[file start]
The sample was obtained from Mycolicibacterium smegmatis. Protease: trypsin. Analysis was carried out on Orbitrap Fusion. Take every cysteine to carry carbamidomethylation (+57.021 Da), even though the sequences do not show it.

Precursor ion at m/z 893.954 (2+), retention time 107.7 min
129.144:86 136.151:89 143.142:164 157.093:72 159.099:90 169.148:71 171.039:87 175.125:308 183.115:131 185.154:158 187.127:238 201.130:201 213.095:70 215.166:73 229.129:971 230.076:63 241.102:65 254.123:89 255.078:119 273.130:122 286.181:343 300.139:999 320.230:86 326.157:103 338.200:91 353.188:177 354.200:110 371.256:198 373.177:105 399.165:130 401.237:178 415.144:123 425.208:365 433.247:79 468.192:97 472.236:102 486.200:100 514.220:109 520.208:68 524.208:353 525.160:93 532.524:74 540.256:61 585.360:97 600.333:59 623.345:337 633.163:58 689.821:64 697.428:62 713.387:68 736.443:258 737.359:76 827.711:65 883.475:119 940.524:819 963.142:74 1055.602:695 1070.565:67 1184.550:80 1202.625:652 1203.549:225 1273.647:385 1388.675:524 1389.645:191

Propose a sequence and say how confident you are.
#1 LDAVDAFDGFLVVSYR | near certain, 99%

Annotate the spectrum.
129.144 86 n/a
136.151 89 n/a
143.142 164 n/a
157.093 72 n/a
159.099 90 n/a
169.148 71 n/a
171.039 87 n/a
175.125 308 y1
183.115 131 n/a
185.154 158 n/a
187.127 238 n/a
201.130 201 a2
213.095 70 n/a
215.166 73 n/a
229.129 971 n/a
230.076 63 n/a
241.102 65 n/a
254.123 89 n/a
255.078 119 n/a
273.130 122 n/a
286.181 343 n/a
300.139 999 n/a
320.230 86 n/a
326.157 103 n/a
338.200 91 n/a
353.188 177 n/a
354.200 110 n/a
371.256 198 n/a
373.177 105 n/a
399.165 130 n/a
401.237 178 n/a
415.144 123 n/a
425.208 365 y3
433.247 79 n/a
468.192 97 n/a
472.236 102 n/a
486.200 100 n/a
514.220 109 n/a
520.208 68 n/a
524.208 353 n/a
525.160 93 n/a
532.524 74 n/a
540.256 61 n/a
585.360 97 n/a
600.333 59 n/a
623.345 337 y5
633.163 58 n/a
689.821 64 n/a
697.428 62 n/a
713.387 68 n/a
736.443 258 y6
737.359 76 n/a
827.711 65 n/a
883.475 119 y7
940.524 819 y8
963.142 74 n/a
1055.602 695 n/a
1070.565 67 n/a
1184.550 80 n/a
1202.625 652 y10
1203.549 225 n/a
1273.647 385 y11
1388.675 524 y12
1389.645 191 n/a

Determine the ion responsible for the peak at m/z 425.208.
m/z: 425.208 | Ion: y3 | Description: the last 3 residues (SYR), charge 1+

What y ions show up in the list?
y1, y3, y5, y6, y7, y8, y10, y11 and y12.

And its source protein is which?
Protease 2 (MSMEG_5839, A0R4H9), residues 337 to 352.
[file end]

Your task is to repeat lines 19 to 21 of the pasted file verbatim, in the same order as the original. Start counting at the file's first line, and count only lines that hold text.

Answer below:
213.095 70 n/a
215.166 73 n/a
229.129 971 n/a